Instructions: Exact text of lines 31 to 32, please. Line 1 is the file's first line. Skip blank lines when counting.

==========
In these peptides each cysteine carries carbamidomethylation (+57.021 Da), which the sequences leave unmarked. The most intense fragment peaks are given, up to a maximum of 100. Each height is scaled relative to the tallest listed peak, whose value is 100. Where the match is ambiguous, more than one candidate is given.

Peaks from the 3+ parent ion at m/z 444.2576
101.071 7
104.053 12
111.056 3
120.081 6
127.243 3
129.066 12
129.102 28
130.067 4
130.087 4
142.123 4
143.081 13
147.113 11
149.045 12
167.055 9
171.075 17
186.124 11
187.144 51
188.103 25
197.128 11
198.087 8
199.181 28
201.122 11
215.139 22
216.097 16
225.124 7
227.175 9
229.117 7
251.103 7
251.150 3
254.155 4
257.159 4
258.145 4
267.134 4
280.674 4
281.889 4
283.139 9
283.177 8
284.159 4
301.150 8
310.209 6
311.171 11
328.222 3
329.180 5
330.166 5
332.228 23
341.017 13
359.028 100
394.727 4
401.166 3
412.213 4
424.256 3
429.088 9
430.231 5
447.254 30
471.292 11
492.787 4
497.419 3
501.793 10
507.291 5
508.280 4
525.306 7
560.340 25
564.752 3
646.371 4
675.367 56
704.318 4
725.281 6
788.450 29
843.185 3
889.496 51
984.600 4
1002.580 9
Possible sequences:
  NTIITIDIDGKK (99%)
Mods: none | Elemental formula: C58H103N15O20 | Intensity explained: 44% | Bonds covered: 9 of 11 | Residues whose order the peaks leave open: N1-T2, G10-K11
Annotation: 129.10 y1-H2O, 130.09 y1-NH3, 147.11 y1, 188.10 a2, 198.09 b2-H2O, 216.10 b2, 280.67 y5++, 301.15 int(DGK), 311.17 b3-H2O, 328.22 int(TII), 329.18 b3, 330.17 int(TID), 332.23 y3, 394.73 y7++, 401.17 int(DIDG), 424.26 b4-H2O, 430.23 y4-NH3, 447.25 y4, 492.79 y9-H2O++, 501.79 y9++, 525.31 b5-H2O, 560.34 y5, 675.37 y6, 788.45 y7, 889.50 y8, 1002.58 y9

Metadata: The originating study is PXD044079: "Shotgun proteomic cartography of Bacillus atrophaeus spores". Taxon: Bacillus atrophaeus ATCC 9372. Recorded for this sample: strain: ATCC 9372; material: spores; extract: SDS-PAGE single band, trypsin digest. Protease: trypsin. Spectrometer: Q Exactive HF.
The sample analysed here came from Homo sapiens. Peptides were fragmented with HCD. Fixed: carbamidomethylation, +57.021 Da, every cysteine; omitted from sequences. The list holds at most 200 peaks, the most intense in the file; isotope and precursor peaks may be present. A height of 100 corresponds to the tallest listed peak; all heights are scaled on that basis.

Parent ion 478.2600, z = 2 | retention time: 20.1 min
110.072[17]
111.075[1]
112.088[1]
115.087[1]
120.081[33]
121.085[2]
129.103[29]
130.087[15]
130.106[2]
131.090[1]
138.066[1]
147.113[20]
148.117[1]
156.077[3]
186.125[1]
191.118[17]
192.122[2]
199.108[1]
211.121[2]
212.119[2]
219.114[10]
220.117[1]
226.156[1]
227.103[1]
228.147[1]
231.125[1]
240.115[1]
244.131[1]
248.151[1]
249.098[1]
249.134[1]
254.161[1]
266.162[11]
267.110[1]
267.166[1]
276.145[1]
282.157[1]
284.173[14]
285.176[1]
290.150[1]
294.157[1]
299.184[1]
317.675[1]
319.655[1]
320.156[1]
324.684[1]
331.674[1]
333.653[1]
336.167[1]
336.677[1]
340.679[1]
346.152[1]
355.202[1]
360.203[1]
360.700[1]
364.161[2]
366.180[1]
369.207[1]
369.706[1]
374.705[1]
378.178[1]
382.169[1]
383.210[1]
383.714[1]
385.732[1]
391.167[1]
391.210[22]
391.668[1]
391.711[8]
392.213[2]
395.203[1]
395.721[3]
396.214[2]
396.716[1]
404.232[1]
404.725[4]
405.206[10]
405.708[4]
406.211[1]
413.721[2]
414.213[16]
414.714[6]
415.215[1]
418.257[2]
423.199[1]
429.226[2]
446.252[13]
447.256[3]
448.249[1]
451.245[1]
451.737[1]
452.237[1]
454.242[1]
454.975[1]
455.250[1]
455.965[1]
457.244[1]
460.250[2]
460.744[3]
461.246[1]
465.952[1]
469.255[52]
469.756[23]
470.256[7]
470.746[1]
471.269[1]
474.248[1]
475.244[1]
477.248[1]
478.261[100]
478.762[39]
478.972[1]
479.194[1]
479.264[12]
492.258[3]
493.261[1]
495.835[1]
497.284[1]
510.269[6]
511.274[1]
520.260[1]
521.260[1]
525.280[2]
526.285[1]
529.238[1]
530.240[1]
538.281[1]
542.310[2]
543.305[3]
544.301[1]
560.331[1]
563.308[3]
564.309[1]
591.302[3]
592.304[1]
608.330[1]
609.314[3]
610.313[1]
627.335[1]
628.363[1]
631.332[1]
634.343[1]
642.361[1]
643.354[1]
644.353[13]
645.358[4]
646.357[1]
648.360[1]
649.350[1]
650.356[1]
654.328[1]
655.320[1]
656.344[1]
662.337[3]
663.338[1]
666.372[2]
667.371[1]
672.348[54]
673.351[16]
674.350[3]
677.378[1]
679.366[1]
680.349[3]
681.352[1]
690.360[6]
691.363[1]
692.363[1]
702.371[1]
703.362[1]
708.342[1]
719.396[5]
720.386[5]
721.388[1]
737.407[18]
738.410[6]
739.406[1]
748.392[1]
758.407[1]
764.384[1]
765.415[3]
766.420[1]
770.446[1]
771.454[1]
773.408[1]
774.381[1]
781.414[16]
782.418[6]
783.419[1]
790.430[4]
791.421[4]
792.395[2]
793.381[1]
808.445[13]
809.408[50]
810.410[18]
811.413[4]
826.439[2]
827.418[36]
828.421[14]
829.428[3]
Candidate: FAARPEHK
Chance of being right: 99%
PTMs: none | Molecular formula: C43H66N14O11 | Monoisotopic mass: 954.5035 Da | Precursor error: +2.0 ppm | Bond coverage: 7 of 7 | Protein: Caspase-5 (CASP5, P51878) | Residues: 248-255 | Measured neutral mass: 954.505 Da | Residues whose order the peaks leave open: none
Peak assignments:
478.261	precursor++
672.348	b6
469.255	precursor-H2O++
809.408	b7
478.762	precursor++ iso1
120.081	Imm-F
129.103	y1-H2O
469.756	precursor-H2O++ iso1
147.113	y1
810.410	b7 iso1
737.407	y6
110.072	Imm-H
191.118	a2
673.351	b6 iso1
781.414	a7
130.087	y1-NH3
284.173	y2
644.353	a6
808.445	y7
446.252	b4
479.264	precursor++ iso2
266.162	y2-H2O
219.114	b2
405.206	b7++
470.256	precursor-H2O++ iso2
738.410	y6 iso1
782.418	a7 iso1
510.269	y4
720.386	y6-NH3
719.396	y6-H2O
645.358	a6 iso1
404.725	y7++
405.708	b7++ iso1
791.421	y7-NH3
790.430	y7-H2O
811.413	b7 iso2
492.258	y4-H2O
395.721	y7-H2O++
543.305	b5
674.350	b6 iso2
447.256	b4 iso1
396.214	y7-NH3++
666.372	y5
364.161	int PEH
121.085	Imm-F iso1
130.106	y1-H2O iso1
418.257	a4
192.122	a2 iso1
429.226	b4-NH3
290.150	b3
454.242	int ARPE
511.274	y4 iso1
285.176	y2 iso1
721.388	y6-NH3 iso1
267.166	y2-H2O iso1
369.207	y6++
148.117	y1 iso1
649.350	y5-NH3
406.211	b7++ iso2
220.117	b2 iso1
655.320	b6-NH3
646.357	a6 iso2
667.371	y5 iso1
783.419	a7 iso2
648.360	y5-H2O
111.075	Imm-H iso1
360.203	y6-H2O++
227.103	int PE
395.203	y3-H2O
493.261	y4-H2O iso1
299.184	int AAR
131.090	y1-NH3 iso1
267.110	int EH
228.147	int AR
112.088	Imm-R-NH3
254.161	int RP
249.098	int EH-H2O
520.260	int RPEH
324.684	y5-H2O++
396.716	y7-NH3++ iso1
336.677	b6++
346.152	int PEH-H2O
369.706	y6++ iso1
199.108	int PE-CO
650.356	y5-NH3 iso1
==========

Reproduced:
251.150 3
254.155 4